I am not sure if this really helps you, but this is my experience I had and I have been where you have been, except I had school to push me in the right direction without being able to quit due to frustration. If you start believing you can't don't expect to be able to achieve what you want, you just need direction and commitment at this point, but if ultimately you don't like programming you will probably be stuck to simple tools to make games are the more advanced that require scripting which is often like programming itself. I hope this helps you out and maybe gives you a piece of mind about the idea of making games. Good luck to you and hope to see you on there later on posting your game or things you need help understanding.

Share this post


Link to post
Share on other sites
I agree with what Wicked357 posted and that you need to decide how far you are willing to go to make a game.

Stick with a programming language and put in the hours to practice. I consider C to be the best place to start as it provides an excellent foundation for going on to learn other languages such as C++, C# and Java.

If you can stick with C long enough you can try your hand at a command-line console game. Back in 2000, I had spent six months learning C and spent a further month or so writing a text RPG game and without the burden of graphics, sound and music, it was the most rewarding programming experience I ever had.

One mistake I made after that first game was rushing off to make a Scrolling shoot-em-up in C++ and DirectX 7. If I could have that time again, I would have spent more time learning C++ and then the Windows API. Then I would have updated my text rpg to include some simple graphics using GDI.

Only then should I have jumped into DirectX and made a simple Asteroids or Space Invaders clone...

Do you see? Learning the skill to make games is not earned over night, and can take years of dedication. Once you've got the hang of programming, though, it becomes an incredible adventure in it's own right.

Learn to walk before you can run and you'll do well. Best of luck mate.

Share this post


Link to post
Share on other sites
Lemme agree with the above posters. Know what language you wanna use.
He suggests C, that's fine if you're completely new, but whatever you know best is good.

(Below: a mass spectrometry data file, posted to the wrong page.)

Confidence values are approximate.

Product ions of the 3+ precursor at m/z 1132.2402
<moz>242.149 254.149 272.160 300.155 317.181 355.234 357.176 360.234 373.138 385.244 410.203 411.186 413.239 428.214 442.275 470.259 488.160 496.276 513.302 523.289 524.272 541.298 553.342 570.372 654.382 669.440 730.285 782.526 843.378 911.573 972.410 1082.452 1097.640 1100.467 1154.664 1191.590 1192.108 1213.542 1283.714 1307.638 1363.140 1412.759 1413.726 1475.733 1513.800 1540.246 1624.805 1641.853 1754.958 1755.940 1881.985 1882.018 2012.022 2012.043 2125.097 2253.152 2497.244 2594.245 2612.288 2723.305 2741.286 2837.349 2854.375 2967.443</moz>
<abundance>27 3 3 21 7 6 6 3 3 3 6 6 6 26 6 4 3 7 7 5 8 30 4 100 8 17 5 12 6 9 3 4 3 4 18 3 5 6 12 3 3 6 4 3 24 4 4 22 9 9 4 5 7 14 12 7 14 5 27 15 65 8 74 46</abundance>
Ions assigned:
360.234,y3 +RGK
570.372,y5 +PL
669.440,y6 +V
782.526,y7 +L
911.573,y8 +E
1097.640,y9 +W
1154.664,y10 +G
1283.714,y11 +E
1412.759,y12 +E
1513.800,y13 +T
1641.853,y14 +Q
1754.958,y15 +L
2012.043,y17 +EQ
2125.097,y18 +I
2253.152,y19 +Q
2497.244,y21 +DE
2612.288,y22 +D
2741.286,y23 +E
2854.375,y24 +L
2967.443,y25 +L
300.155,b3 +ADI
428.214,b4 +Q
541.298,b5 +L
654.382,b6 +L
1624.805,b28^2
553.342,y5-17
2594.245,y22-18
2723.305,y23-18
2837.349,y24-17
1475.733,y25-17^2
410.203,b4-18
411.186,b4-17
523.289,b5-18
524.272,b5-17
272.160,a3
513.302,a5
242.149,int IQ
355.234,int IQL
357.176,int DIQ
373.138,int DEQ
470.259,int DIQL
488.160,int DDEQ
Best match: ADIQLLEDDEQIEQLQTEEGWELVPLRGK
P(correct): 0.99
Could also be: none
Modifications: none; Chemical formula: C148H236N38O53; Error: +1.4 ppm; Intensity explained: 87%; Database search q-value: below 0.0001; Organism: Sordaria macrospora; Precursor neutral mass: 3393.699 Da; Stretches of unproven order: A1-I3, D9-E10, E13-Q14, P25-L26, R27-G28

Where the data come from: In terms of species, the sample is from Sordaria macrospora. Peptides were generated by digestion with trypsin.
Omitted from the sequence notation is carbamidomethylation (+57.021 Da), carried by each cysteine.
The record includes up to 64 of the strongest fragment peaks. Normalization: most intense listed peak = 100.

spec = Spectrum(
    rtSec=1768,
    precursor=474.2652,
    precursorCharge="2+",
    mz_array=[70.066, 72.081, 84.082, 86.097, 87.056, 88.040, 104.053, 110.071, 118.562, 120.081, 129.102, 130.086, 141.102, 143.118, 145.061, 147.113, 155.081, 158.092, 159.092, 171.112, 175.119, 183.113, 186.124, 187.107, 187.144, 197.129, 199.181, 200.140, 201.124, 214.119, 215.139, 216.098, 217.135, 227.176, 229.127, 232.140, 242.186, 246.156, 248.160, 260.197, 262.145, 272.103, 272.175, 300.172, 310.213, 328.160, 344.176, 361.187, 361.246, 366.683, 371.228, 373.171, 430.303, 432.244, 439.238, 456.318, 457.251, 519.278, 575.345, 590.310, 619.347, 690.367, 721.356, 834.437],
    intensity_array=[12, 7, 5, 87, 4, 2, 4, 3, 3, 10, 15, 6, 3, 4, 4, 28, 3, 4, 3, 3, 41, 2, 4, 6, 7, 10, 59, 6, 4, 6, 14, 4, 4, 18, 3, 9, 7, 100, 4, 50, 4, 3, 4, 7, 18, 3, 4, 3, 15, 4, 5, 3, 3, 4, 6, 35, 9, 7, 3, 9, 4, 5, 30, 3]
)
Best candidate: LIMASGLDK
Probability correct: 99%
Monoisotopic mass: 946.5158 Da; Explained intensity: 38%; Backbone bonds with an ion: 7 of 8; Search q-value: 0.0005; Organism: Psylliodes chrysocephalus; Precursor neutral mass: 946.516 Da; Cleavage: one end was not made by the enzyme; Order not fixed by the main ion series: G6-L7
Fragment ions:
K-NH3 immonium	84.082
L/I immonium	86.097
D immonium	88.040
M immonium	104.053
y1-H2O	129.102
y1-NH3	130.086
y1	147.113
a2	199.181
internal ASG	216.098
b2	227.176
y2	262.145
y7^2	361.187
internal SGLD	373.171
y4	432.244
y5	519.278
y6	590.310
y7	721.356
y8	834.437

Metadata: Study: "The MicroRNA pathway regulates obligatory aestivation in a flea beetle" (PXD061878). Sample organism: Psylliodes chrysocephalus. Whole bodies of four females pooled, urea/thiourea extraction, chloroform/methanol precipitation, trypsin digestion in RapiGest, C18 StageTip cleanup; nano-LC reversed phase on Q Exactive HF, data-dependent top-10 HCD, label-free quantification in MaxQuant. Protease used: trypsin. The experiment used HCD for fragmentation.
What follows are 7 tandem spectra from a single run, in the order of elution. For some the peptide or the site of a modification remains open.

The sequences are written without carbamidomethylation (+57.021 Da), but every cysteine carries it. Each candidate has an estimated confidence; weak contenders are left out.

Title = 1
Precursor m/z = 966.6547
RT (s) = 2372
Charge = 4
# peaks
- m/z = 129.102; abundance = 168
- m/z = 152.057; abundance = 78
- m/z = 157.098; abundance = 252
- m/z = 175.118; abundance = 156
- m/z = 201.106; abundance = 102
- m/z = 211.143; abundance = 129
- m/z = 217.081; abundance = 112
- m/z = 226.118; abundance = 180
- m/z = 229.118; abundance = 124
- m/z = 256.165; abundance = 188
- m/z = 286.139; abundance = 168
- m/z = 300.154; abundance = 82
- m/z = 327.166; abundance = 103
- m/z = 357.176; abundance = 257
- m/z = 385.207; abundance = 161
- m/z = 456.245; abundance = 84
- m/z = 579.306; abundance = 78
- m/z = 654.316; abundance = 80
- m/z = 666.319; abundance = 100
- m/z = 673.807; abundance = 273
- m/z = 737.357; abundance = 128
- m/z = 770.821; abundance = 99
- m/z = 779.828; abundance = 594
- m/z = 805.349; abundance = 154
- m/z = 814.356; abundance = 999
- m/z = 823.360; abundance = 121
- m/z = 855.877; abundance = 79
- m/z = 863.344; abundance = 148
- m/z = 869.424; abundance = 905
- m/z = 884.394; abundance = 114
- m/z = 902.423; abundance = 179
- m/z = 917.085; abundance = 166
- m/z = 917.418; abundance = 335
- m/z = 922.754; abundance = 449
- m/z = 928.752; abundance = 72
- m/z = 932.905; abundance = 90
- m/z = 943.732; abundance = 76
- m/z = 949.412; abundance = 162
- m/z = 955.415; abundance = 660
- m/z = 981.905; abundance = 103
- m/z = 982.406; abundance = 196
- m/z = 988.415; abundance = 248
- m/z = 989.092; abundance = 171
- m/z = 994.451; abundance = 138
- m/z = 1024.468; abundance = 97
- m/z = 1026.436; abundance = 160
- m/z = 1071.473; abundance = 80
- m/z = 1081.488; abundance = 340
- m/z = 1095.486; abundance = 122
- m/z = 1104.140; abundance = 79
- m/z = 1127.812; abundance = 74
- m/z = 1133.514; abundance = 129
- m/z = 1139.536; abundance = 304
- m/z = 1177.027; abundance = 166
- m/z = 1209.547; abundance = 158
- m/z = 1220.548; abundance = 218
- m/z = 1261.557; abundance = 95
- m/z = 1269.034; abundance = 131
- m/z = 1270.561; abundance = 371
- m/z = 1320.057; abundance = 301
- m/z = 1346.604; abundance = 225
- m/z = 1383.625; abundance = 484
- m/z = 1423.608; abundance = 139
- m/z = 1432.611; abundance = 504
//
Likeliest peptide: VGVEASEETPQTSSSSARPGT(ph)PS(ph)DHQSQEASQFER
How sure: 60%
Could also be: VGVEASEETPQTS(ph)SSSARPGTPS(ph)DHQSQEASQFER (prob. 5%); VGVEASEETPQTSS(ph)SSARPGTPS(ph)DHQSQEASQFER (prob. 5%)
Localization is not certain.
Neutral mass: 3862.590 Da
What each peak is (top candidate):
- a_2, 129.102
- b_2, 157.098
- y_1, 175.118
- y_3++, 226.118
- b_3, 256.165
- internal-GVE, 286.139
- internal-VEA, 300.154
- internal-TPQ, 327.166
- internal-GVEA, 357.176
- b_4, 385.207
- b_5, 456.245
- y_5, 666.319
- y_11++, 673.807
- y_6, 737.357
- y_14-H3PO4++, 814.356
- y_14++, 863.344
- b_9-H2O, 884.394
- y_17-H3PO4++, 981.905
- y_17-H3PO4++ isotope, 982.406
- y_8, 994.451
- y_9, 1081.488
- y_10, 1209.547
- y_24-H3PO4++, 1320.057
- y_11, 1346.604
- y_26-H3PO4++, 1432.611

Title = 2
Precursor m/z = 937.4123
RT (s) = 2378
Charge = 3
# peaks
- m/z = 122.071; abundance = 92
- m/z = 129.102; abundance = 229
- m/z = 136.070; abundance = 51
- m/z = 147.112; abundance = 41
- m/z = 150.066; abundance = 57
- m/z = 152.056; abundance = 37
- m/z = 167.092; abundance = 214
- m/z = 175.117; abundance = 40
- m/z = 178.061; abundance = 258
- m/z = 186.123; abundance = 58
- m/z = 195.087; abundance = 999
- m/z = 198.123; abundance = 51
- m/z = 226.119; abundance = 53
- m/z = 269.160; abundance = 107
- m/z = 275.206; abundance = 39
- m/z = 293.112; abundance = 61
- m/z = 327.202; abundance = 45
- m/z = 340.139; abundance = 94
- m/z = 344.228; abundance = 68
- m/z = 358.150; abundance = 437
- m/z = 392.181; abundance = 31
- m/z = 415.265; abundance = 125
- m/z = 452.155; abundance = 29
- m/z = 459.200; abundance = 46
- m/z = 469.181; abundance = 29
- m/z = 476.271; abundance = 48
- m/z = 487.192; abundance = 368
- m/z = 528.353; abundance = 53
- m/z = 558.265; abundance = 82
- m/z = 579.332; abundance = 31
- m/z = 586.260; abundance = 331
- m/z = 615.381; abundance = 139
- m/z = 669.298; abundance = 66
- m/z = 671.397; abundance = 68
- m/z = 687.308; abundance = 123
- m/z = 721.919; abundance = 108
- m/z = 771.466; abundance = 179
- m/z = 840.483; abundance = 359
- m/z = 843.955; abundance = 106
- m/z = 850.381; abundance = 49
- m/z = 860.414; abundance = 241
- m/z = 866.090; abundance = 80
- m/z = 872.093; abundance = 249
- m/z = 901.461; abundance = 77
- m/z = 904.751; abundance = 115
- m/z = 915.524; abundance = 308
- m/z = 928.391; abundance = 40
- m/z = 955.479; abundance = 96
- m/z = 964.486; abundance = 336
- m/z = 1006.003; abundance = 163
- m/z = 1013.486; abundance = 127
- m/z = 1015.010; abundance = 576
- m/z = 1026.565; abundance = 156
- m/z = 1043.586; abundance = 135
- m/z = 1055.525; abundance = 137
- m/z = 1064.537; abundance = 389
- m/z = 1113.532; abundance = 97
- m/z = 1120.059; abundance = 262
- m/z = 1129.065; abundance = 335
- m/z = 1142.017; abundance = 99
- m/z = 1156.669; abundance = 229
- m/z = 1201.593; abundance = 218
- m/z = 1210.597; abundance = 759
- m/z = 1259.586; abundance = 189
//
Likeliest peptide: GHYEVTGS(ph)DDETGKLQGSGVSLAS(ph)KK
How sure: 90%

Find your language, draft your ideas, then research the individual engine/API components, and have at some fun.

don't stress, but don't rush either. not good

Share this post


Link to post
Share on other sites
One thing that may help you is making daily "goals". I do this all the time and its how I'm getting better at 3D modeling and iPad programming quickly (although be advised, quickly is not what you are aiming for if you have never programmed before.).

What I would say is pick a language, C# and XNA seem to be a popular choice. Learn C# from a few different books, making your daily goals to learn how to do a particular feature in that language. Don't worry about trying to remember every little bit of syntax, you will be referencing often, make sure you understand the concepts and how they fit into making a program.

Once you reach XNA, this is where daily goals really help. Start by making it a goal to make a window open. Get comfortable with that then make your next goal to display a background image, and so on. Keep adding bits and pieces until you have what you need to make a game, and make sure you start super small. Even the simplest sounding games are rather complex.

Eventually you will look back on what you did and wonder how you ever thought it was difficult.

Share this post


Link to post
Share on other sites
Pick the one thing on your list that you think you will be able to achieve easily enough, but at the same time challenges you at least a little and just do it.

It's better to follow one idea through to completion than it is to have 50 ideas that never see the light of day. It probably wont be your most extravagent idea but if you stick at finishing things you're bound to finish that too when you've got enough practice in.

Never be afraid of mistakes. Mistakes are how we learn. The only true mistake is one that you didn't learn from.

Share this post


Link to post
Share on other sites
Sign in to follow this  

  • Advertisement
×

Important Information

By using GameDev.net, you agree to our community Guidelines, Terms of Use, and Privacy Policy.

Participate in the game development conversation and more when you create an account on GameDev.net!

Sign me up!